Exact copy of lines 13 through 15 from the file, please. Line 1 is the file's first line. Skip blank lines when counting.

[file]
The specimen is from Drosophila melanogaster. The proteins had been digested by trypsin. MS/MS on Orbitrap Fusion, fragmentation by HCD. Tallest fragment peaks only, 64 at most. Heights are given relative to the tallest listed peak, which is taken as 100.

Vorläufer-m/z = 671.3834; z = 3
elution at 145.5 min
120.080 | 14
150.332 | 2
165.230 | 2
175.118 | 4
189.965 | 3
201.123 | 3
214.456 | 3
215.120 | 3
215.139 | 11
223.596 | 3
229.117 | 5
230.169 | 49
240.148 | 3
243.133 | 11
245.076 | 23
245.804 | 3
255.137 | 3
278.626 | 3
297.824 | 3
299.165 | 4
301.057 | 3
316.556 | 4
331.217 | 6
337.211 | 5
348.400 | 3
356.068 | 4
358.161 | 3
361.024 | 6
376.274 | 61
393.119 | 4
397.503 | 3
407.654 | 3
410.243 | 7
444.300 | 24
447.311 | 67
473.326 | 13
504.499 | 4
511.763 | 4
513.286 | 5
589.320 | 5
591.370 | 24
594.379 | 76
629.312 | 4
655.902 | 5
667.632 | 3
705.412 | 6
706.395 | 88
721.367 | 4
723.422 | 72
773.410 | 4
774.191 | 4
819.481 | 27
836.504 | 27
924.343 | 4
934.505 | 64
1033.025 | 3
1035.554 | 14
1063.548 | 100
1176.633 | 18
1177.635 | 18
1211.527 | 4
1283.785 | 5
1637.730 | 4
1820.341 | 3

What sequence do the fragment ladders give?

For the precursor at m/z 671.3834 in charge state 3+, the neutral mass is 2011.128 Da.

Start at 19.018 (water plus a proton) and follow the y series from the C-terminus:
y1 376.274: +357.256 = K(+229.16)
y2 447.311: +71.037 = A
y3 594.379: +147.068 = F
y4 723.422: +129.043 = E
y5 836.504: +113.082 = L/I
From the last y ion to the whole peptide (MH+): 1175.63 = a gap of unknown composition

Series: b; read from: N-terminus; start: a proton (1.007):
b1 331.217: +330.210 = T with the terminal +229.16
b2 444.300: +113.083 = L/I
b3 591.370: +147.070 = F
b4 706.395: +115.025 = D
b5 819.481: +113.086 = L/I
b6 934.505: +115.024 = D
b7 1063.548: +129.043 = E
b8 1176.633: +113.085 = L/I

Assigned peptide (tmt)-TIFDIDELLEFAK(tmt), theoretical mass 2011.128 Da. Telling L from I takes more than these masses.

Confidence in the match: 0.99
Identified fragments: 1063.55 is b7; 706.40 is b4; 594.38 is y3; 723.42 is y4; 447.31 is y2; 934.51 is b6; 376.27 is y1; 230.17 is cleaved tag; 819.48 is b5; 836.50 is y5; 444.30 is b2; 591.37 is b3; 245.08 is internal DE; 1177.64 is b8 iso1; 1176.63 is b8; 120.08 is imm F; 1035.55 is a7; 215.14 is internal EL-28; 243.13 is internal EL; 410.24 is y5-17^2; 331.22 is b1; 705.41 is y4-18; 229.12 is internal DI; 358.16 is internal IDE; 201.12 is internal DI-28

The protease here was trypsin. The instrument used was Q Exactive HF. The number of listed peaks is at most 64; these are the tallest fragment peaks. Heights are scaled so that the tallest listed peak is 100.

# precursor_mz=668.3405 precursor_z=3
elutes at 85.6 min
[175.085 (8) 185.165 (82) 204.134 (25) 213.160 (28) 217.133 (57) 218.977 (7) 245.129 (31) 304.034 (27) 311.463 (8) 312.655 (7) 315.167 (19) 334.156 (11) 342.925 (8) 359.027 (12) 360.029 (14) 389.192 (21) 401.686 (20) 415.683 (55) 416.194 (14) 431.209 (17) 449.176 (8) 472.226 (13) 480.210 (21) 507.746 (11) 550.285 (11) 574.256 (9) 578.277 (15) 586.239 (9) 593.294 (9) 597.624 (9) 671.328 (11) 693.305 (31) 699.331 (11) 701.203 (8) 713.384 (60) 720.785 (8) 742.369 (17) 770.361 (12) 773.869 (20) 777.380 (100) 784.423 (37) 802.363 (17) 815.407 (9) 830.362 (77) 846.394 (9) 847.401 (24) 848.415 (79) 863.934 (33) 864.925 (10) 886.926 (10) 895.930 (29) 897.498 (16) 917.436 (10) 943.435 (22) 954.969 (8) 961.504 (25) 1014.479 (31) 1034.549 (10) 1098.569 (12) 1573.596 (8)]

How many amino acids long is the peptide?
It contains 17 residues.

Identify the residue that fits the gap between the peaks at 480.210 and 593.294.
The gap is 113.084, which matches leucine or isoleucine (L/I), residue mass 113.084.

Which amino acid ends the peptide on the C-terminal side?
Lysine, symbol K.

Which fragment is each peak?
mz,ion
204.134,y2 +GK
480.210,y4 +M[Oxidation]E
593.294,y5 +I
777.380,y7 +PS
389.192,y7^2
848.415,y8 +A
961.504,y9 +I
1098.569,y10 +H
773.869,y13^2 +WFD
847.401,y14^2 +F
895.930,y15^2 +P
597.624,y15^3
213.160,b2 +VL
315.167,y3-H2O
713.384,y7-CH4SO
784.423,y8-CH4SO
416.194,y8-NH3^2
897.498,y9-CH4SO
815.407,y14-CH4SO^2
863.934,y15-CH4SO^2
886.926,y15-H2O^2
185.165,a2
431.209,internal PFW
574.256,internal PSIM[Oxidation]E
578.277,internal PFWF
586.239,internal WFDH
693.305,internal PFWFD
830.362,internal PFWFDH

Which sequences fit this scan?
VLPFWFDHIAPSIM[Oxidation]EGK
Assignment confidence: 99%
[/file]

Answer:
223.596 | 3
229.117 | 5
230.169 | 49